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  • Andrew Carnegie’s decision to support library construction developed using his very own experience. Born in 1835, he spent his first 12 years from the coastal town of Dunfermline, Scotland. There he heard men read aloud and discuss books borrowed via the Tradesmen’s Subscription Library that his father, a weaver, had helped create. Carnegie began his formal education at age eight, but were required to stop after only three years. The rapid industrialization with the textile trade forced small businessmen like Carnegie’s father from business. Consequently, your family sold their belongings and immigrated to Allegheny, a suburb of Pittsburgh, Pennsylvania.

    Andrew Carnegie’s decision to support library construction developed using his very own experience. Born in 1835, he spent his first 12 years from the coastal town of Dunfermline, Scotland. There he heard men read aloud and discuss books borrowed via the Tradesmen’s Subscription Library that his father, a weaver, had helped create.www.essaycapitals.com Carnegie began his formal education at age eight, but were required to stop after only three years. The rapid industrialization with the textile trade forced small businessmen like Carnegie’s father from business. Consequently, your family sold their belongings and immigrated to Allegheny, a suburb of Pittsburgh, Pennsylvania.

    Although these new circumstances required the young Carnegie to consult with work, his learning did not end. After the year within a textile factory, he became a messenger boy for those local telegraph company. Several of his fellow messengers introduced him to Col. James Anderson of Allegheny, who every Saturday opened his personal library to any young worker who wished to borrow a magazine. Carnegie later said the colonel opened the windows where the lighting of knowledge streamed. In 1853, once the colonel’s representatives attempted to restrict the library’s use, Carnegie wrote a letter towards editor within the Pittsburgh Dispatch defending the ideal of all the working boys to relish the pleasures in the library. More important, he resolved that, should he be wealthy, he makes similar opportunities suitable to other poor workers.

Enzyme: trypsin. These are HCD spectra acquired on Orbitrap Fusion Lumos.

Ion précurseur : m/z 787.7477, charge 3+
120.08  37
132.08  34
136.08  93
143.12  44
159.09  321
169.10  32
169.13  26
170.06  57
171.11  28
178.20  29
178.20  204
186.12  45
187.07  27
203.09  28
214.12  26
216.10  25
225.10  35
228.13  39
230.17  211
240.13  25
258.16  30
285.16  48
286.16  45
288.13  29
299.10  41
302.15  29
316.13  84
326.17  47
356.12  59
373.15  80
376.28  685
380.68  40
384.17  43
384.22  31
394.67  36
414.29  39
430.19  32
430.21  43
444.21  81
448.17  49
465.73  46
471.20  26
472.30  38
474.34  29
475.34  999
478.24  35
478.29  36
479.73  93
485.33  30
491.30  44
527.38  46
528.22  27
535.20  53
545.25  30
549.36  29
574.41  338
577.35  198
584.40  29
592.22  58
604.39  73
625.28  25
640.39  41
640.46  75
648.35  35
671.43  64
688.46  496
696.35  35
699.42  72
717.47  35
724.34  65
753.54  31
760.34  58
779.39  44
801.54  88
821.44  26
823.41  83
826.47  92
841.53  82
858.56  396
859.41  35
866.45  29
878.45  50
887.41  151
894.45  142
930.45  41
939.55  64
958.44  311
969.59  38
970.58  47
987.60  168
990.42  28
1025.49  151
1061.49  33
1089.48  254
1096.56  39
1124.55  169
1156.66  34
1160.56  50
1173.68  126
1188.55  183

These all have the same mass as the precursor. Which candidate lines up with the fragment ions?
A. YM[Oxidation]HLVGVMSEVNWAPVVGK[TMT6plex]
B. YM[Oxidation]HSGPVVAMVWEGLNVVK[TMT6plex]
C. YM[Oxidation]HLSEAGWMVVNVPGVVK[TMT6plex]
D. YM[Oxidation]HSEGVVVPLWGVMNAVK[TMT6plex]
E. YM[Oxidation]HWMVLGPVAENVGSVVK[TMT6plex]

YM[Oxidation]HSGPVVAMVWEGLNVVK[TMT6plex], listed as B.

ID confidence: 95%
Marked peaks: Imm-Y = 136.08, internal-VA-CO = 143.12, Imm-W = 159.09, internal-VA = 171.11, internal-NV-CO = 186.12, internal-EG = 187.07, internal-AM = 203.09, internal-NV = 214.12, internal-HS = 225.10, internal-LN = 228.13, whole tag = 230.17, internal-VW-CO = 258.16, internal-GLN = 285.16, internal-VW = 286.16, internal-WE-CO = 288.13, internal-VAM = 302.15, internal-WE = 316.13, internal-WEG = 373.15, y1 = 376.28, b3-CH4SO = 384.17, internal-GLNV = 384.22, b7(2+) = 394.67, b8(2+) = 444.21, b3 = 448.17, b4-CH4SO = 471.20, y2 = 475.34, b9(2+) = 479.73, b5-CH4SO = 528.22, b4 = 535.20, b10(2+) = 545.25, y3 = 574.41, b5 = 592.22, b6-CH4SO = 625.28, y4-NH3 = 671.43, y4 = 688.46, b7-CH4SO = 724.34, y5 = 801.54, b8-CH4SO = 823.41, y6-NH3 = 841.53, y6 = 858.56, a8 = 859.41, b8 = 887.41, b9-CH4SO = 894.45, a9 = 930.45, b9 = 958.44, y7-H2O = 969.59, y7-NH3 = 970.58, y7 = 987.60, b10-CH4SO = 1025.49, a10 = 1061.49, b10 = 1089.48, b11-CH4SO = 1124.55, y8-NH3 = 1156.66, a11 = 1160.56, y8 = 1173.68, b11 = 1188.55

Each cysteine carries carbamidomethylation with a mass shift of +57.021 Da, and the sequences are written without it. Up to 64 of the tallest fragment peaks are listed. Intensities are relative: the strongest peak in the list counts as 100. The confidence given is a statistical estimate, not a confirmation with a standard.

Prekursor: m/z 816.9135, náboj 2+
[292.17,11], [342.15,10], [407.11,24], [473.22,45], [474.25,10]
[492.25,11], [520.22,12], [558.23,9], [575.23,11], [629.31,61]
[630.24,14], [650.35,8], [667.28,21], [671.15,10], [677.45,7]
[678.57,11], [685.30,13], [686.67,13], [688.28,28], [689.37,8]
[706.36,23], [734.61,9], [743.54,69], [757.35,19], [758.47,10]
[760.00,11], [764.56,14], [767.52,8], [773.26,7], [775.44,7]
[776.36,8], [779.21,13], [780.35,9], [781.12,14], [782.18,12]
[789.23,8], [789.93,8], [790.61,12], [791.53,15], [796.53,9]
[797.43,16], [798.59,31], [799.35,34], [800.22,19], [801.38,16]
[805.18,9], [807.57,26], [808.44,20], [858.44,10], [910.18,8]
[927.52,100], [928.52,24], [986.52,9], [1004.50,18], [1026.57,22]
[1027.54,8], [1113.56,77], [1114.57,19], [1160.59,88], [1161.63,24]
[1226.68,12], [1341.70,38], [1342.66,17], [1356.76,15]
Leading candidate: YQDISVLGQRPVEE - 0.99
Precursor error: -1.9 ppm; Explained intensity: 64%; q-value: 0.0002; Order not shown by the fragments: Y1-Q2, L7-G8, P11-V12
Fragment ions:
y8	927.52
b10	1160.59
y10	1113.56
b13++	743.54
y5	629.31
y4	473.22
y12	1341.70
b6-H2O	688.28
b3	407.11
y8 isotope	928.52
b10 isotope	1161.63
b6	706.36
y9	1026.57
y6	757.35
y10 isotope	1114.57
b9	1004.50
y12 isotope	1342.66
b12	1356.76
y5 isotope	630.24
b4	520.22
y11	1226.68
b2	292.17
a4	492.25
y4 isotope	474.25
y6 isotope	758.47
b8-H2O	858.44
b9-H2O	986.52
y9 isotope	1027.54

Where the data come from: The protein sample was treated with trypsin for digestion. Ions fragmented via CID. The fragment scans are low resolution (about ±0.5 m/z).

During the next half-century Carnegie accumulated the fortune that may enable him to meet that pledge. Throughout his years as a messenger, Carnegie had taught himself the art of telegraphy. This skill helped him make contacts while using Pennsylvania Railroad, where he visited work at age 18. Throughout his 12-year railroad association he rose quickly, ultimately becoming superintendent in the Pennsylvania’s Pittsburgh division. He simultaneously invested in many other businesses, including railroad locomotives, oil, and iron and steel. In 1865, Carnegie left the railroad to handle the Keystone Bridge Company, that had been successfully replacing wooden railroad bridges with iron ones. Through 1870s he was being focused on steel manufacturing, ultimately creating the Carnegie Steel Company. In 1901 he sold that business for $250 million.

    Carnegie then retired and devoted the remainder of his life to philanthropy. Prior to selling Carnegie Steel he had started to consider how to deal with his immense fortune. In 1889 he wrote a famous essay entitled The Gospel of Wealth, during which he stated that wealthy men should live without extravagance, provide moderately for his or her dependents, and distribute the remainder of their riches to benefit the welfare and happiness of the common man–along with the consideration to help you only those who will help themselves. The Right Fields for Philanthropy, his second essay, listed seven fields that the wealthy should donate: universities, libraries, medical centers, public parks, meeting and concert halls, public baths, and churches. He later expanded this list to add gifts that promoted scientific research, the general spread of knowledge, and also promotion of world peace. Many of those organizations continuously this present day: the Carnegie Corporation in Ny, such as, helps support Sesame Street.